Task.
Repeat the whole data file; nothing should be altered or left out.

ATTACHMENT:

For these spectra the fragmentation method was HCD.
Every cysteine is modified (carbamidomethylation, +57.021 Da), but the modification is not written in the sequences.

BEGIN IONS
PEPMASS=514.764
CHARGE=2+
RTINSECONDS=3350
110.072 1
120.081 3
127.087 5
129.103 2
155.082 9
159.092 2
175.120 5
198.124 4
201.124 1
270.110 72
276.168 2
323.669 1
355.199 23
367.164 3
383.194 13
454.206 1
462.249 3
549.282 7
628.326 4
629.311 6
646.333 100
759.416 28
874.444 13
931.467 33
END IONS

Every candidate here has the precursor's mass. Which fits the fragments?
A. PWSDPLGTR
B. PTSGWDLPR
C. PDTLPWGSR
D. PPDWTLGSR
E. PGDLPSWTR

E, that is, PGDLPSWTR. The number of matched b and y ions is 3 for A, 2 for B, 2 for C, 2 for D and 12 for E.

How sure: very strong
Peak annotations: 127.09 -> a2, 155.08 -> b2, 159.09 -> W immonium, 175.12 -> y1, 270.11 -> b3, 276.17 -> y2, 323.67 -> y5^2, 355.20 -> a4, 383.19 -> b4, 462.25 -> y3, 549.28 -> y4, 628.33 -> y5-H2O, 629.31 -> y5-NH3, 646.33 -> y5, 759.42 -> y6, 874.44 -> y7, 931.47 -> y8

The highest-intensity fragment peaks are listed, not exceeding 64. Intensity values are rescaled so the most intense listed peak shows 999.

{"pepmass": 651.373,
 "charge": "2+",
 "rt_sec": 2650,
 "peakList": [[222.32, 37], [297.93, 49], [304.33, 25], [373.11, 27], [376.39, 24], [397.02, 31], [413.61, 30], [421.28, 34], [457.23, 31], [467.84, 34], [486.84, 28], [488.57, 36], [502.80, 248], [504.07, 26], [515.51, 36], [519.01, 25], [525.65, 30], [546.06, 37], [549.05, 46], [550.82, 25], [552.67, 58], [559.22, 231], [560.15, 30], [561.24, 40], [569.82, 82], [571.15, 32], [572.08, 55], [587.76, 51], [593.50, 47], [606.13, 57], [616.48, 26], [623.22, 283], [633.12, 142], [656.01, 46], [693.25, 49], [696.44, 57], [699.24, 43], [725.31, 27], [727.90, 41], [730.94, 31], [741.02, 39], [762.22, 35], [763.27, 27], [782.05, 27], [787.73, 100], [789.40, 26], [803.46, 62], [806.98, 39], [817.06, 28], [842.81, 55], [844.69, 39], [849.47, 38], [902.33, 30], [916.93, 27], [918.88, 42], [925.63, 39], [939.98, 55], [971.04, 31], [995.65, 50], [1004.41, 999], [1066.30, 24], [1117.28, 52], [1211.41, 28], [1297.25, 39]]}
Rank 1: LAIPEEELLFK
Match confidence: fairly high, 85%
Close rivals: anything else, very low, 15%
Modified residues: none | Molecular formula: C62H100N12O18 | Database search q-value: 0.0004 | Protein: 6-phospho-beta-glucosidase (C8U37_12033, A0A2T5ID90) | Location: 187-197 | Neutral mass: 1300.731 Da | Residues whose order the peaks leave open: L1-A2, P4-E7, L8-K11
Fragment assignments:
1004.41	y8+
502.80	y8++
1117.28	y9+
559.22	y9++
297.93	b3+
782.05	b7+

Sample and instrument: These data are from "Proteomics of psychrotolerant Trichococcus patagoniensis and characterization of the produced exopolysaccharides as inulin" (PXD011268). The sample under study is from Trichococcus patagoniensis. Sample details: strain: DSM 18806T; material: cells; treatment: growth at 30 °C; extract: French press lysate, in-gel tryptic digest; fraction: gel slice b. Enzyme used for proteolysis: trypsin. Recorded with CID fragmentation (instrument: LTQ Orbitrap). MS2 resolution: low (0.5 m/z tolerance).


For these spectra the fragmentation method was HCD.
Every cysteine is modified (carbamidomethylation, +57.021 Da), but the modification is not written in the sequences.

BEGIN IONS
PEPMASS=514.764
CHARGE=2+
RTINSECONDS=3350
110.072 1
120.081 3
127.087 5
129.103 2
155.082 9
159.092 2
175.120 5
198.124 4
201.124 1
270.110 72
276.168 2
323.669 1
355.199 23
367.164 3
383.194 13
454.206 1
462.249 3
549.282 7
628.326 4
629.311 6
646.333 100
759.416 28
874.444 13
931.467 33
END IONS

Every candidate here has the precursor's mass. Which fits the fragments?
A. PWSDPLGTR
B. PTSGWDLPR
C. PDTLPWGSR
D. PPDWTLGSR
E. PGDLPSWTR

E, that is, PGDLPSWTR. The number of matched b and y ions is 3 for A, 2 for B, 2 for C, 2 for D and 12 for E.

How sure: very strong
Peak annotations: 127.09 -> a2, 155.08 -> b2, 159.09 -> W immonium, 175.12 -> y1, 270.11 -> b3, 276.17 -> y2, 323.67 -> y5^2, 355.20 -> a4, 383.19 -> b4, 462.25 -> y3, 549.28 -> y4, 628.33 -> y5-H2O, 629.31 -> y5-NH3, 646.33 -> y5, 759.42 -> y6, 874.44 -> y7, 931.47 -> y8

The highest-intensity fragment peaks are listed, not exceeding 64. Intensity values are rescaled so the most intense listed peak shows 999.

{"pepmass": 651.373,
 "charge": "2+",
 "rt_sec": 2650,
 "peakList": [[222.32, 37], [297.93, 49], [304.33, 25], [373.11, 27], [376.39, 24], [397.02, 31], [413.61, 30], [421.28, 34], [457.23, 31], [467.84, 34], [486.84, 28], [488.57, 36], [502.80, 248], [504.07, 26], [515.51, 36], [519.01, 25], [525.65, 30], [546.06, 37], [549.05, 46], [550.82, 25], [552.67, 58], [559.22, 231], [560.15, 30], [561.24, 40], [569.82, 82], [571.15, 32], [572.08, 55], [587.76, 51], [593.50, 47], [606.13, 57], [616.48, 26], [623.22, 283], [633.12, 142], [656.01, 46], [693.25, 49], [696.44, 57], [699.24, 43], [725.31, 27], [727.90, 41], [730.94, 31], [741.02, 39], [762.22, 35], [763.27, 27], [782.05, 27], [787.73, 100], [789.40, 26], [803.46, 62], [806.98, 39], [817.06, 28], [842.81, 55], [844.69, 39], [849.47, 38], [902.33, 30], [916.93, 27], [918.88, 42], [925.63, 39], [939.98, 55], [971.04, 31], [995.65, 50], [1004.41, 999], [1066.30, 24], [1117.28, 52], [1211.41, 28], [1297.25, 39]]}
Rank 1: LAIPEEELLFK
Match confidence: fairly high, 85%
Close rivals: anything else, very low, 15%
Modified residues: none | Molecular formula: C62H100N12O18 | Database search q-value: 0.0004 | Protein: 6-phospho-beta-glucosidase (C8U37_12033, A0A2T5ID90) | Location: 187-197 | Neutral mass: 1300.731 Da | Residues whose order the peaks leave open: L1-A2, P4-E7, L8-K11
Fragment assignments:
1004.41	y8+
502.80	y8++
1117.28	y9+
559.22	y9++
297.93	b3+
782.05	b7+

Sample and instrument: These data are from "Proteomics of psychrotolerant Trichococcus patagoniensis and characterization of the produced exopolysaccharides as inulin" (PXD011268). The sample under study is from Trichococcus patagoniensis. Sample details: strain: DSM 18806T; material: cells; treatment: growth at 30 °C; extract: French press lysate, in-gel tryptic digest; fraction: gel slice b. Enzyme used for proteolysis: trypsin. Recorded with CID fragmentation (instrument: LTQ Orbitrap). MS2 resolution: low (0.5 m/z tolerance).